Five Ways to Support Your Transgender Kid
March 31st is Trans Day of Visibility. The MOB Nation supports LGBTQIA+ and is open to anyone who claims the title of “mom”. You can view our Statement of Inclusivity here.
This guest post is by Kaleigh Boysen-Quinata, LMFT. Learn more about Kaleigh at the end of the blog post.
Family support is critical for trans children. Trans kids have a higher risk of suicide and depression than their peers. They experience higher rates of bullying. Having a parent who is supportive and safe can make a huge difference in a child’s life.
Many parents of trans kids aren’t sure how to best support their child or may still be learning to understand their child’s gender identity. As a family therapist who has worked with many trans children and teens (and their parents), here are some ways that parents can provide support:
Respect your child’s identity and pronouns and ask others to do the same
Affirming your child’s identity shows that you respect them. It’s OK if you mess up – you might be very used to referring to your child by a certain pronoun or name and it may take time to change. Just catch yourself, quickly correct and move on. Same if a relative or friend misgenders your child or teen – just gently correct and move on.
Stand up for your child by calling out transphobic behavior or language
Kids don’t always know how to navigate potentially painful or challenging situations when relatives, friends, or strangers make transphobic comments. Don’t be afraid to correct others or provide some education, and have a conversation with your child ahead of time about how they would prefer to handle it.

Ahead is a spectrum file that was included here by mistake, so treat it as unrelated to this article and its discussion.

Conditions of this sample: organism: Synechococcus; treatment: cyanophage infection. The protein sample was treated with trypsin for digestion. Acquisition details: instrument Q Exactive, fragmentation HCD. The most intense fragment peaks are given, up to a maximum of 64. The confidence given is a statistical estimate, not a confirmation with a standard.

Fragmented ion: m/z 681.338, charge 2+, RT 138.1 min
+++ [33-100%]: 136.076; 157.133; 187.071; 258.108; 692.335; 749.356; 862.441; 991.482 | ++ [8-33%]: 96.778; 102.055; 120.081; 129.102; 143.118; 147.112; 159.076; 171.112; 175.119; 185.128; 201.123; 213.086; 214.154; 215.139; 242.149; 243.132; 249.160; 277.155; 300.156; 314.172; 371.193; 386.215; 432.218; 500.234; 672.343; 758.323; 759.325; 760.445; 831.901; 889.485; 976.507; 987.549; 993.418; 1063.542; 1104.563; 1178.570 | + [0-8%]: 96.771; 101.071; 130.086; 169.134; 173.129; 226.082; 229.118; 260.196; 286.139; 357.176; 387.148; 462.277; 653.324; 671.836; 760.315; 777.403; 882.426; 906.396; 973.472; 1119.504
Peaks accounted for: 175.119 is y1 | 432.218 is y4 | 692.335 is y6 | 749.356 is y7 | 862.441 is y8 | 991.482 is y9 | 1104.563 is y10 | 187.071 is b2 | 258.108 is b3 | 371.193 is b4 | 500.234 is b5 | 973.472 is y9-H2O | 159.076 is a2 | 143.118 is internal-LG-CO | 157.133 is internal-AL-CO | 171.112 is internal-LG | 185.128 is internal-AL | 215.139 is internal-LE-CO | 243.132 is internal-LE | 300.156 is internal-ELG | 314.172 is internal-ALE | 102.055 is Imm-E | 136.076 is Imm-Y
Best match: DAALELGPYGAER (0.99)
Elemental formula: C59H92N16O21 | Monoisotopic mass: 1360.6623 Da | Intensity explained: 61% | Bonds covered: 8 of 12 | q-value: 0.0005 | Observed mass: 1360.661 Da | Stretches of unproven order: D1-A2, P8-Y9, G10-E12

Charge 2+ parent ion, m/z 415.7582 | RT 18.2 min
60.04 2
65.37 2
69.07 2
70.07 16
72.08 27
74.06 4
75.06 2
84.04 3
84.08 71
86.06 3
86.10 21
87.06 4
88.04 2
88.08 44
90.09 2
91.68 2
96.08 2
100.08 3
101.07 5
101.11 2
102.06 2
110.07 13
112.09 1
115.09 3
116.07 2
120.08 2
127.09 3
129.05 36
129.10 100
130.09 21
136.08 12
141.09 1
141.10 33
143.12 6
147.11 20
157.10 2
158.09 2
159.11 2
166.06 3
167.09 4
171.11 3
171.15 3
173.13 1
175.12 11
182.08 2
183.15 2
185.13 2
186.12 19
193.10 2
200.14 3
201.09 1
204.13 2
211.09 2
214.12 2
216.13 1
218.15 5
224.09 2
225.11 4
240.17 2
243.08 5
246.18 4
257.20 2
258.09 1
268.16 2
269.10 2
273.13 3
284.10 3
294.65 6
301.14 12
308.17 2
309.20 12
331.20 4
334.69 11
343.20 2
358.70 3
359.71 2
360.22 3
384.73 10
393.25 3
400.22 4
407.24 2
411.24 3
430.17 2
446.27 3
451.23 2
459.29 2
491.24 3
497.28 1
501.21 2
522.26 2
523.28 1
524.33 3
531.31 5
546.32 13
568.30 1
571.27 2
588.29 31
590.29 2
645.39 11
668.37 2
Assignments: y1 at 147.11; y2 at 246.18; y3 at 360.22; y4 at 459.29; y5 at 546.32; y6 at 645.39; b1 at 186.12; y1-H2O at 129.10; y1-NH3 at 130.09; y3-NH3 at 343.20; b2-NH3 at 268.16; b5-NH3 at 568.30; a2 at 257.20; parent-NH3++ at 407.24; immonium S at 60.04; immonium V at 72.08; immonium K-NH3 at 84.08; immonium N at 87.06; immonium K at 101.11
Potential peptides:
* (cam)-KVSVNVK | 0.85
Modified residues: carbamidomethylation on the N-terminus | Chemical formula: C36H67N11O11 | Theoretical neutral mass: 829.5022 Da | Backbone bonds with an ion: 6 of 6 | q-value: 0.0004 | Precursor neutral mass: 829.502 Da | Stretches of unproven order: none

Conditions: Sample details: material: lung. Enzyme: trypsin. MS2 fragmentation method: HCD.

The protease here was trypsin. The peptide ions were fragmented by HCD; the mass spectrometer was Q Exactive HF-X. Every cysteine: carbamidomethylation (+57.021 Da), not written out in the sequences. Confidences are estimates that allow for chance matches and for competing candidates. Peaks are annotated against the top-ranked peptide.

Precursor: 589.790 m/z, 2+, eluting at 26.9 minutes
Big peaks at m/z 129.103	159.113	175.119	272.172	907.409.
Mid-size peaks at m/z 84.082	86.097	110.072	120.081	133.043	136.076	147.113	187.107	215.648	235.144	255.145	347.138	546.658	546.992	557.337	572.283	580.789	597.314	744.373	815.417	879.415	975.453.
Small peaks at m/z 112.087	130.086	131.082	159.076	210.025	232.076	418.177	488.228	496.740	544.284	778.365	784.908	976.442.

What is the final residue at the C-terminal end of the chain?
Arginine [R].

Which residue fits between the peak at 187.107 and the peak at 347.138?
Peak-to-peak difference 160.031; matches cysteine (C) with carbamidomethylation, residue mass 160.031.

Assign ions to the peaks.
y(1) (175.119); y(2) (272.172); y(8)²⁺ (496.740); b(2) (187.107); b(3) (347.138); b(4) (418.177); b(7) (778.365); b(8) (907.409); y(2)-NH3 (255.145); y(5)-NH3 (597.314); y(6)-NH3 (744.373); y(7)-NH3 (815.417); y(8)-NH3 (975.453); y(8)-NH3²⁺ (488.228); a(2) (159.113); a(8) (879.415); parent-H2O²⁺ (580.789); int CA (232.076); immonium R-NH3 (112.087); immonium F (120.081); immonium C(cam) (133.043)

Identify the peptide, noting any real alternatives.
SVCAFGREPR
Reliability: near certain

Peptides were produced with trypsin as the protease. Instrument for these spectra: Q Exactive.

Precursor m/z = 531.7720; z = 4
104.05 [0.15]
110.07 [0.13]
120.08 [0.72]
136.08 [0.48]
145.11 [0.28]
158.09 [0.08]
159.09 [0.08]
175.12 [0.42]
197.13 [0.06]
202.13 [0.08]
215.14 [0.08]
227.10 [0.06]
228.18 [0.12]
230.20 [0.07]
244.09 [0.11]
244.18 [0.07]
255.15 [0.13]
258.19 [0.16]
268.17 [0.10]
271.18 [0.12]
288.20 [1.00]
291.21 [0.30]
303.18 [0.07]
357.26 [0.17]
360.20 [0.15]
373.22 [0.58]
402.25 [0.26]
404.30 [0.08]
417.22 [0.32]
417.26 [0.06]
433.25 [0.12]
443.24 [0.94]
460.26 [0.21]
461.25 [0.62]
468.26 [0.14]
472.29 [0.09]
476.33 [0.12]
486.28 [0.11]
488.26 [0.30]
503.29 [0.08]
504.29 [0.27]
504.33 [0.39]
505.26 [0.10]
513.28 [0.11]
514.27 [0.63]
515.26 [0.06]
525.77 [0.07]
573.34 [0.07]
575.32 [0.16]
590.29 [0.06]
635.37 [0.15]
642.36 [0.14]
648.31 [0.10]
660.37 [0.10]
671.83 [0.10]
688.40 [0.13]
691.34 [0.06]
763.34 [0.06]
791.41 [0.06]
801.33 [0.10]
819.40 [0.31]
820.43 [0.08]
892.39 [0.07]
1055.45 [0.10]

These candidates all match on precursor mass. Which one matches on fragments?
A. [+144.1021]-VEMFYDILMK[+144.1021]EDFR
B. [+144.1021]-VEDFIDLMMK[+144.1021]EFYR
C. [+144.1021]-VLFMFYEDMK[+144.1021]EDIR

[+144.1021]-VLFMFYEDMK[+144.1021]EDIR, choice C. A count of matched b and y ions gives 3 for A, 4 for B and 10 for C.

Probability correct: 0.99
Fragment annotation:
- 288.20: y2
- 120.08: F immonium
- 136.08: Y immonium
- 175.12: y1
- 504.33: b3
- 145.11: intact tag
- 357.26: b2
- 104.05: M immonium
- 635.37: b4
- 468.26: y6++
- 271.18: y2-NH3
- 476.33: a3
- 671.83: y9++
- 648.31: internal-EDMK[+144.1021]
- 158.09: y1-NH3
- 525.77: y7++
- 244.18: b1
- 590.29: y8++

Learn more about the transgender community
Organizations like the Human Rights Campaign and PFLAG have great resources for parents. (A list of resources can be found at the end of this blog post)
Advocate for your child or teen at school
Make sure that they have access to a bathroom they can comfortably and safely use. Help your child make a plan for how to communicate their pronouns and preferred/chosen name with teachers. Talk with teachers and school leadership about how they can be more inclusive in their policies and language.
Many parents express concern that their child or teen’s gender identity is “just a phase” or that they are “too young” to identify as trans or understand gender.
Research shows that children develop an understanding of gender from preschool age. Some children identify as trans from a very young age and some come out as trans in their teen years or later.
Your child’s gender presentation and expression may shift over time as they learn more about themselves and feel more comfortable sharing their identity publicly, and that is OK – it doesn’t mean that they are confused or that it’s a phase.
Your role as a parent is to support your child’s process and to trust and accept them when they share their identity with you.
Transgender and Non-Binary People FAQ (a good place to learn terminology and basic 101 information)
PFLAG – Opportunities to connect with other parents of transgender youth
Family is Still Family Campaign from National Queer Asian Pacific Islander Alliance (NQAPIA)
Mom, I’m Not a Girl – a short film about raising a transgender child
Kaleigh’s mission is to help parents understand their young children’s frustrating and challenging behaviors and teach them new tools and skills to connect with their children and foster the social and emotional skills needed to succeed in life.
She is trained in Child-Parent Psychotherapy, a counseling method focused on attachment and healing parent-child relationships after exposure to trauma or violence in children ages birth-6.
Connect with Kaleigh at Family Roots Therapy.